The sham Caymanian structures that CNT set up for its U.S. clients included trusts, which were nominally controlled by CNT trust officers, but which in fact were controlled by the U.S. clients; managed companies, for which CNT ostensibly provided direction and management services, but were shell companies that served only to hold the assets of the U.S. clients; and registered office companies, which were shell companies for which CNT supplied a Caymanian mailing address. CNS treated these sham Caymanian structures as the account holders and then permitted the U.S. clients to trade in U.S. securities, without requiring them to submit Forms W-9, which are IRS forms that identify individuals as U.S. taxpayers, as CNS was obligated to do under its QI obligations for accounts held by U.S. persons that held U.S. securities. CNS and CNT agreed to maintain these structures for U.S. clients after many of them expressed concern that their accounts would be detected by the IRS.
In April 2008, it became publicly known that the Justice Department was investigating UBS for assisting U.S. taxpayers in evading their U.S. tax obligations. Thereafter, despite the public disclosure of the UBS case, and CNS’ awareness of it, CNS continued to assist its U.S. clients in concealing their accounts from the IRS by, among other things, failing to require them to complete Forms W-9. Likewise, up through at least 2010, CNT continued to rely on account opening documentation that, rather than barring the creation of non-tax-compliant structures, simply assigned higher “risk” points to such structures. In or about June 2011, CNT hired a new president, who ordered a review of CNT’s files. In the course of that review, not a single file was found to be complete and without tax or other issues. Moreover, with respect to the structures that had U.S. beneficial owners, CNT’s files contained little, if any, evidence of tax compliance.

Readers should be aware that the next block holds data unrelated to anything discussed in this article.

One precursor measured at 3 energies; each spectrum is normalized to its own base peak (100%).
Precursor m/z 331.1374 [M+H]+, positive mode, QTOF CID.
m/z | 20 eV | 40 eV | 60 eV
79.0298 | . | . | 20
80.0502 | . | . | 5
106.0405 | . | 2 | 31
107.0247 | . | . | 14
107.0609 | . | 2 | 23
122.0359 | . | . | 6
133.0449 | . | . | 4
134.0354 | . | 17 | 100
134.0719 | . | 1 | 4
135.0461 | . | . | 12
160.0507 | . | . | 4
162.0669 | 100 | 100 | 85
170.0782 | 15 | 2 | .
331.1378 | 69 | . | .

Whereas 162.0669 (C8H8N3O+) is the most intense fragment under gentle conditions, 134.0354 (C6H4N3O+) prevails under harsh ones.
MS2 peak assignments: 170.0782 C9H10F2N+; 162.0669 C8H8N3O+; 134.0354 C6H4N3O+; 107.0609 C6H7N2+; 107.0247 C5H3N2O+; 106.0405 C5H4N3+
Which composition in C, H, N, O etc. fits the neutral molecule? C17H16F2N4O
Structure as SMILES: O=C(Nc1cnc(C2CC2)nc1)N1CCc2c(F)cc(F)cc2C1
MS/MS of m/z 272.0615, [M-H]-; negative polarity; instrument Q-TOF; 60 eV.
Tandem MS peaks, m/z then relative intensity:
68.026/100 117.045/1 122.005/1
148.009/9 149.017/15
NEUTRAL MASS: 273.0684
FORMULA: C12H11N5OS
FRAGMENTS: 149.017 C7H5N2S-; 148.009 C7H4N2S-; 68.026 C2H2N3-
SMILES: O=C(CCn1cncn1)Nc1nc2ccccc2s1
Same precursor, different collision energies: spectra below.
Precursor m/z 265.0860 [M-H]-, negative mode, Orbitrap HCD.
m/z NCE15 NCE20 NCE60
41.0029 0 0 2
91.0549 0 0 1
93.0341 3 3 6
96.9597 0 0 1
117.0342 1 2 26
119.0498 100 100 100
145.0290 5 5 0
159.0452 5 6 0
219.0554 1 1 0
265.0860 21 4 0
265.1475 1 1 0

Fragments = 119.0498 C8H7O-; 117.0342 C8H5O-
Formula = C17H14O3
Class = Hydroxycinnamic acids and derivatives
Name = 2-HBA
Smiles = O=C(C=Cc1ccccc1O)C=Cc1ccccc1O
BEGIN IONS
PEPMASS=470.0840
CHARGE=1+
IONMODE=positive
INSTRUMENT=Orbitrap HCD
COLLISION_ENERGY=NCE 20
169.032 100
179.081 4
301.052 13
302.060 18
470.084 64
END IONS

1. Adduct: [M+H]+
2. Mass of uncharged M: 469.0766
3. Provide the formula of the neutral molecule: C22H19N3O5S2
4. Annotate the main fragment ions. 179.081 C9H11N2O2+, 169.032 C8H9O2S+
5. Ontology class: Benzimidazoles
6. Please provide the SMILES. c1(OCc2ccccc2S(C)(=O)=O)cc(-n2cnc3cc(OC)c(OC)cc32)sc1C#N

At their highest point in 2009, CNS and CNT had approximately $137 million in assets under management relating to undeclared accounts held by U.S. clients. From 2001 through 2011, CNS and CNT earned more than $3.4 million in gross revenues from the undeclared U.S. taxpayer accounts that they maintained.
Cooperation by CNS and CNT
As part of their plea agreements, CNS and CNT agreed to cooperate fully with the Justice Department’s investigation of their criminal conduct. To date, CNS and CNT have already made substantial efforts to cooperate with that investigation, including by: (1) facilitating interviews of CNS and CNT employees, including top-level executives; (2) voluntarily producing documents in response to DOJ requests; (3) providing, in response to a treaty request, unredacted client files for approximately 20 percent of the U.S. taxpayer-clients who maintained accounts at CNS and CNT; and (4) committing to assist in responding to a treaty request that is expected to result in the production of unredacted client files for approximately 90 to 95 percent of the U.S. clients who maintained accounts at CNS and CNT.
In connection with their guilty pleas, CNS and CNT have agreed to pay the United States a total of $6 million, which consists of the forfeiture of gross proceeds of their illegal conduct, restitution of the outstanding unpaid taxes from U.S. taxpayers who held undeclared accounts at CNS and CNT, and a fine.
The Tax Division’s announcement of guilty pleas by these two Cayman Islands financial institutions represents yet another milestone in the government’s crackdown on offshore tax evasion, and confirms Ciraolo’s warning that “no jurisdiction is off limits.” Federal prosecutors and IRS agents are actively pursuing investigations across the globe, in countries such as Belize, the British Virgin Islands, the Cook Islands, India, Israel, Liechtenstein, Luxembourg, the Marshall Islands and Panama, among others. Foreign banks and financial institutions that serve U.S. customers would be well-advised to heed the lessons of the Swiss Bank Program and other Justice Department enforcement actions commenced to date. Foreign financial institutions with potential U.S. criminal tax liability can greatly mitigate their exposure by taking immediate actions, such as making voluntary disclosures of potential illegal activity to the Tax Division and implementing compliance measures to avoid further violations of U.S. tax law. At the same time, U.S. citizens and residents with unreported offshore accounts should take immediate action to resolve their noncompliance by taking advantage of one of the IRS voluntary disclosure programs, as the window of opportunity for self-reporting is rapidly closing. As the U.S. government’s latest enforcement action involving the Cayman Islands demonstrates, inaction is not an option in the current environment.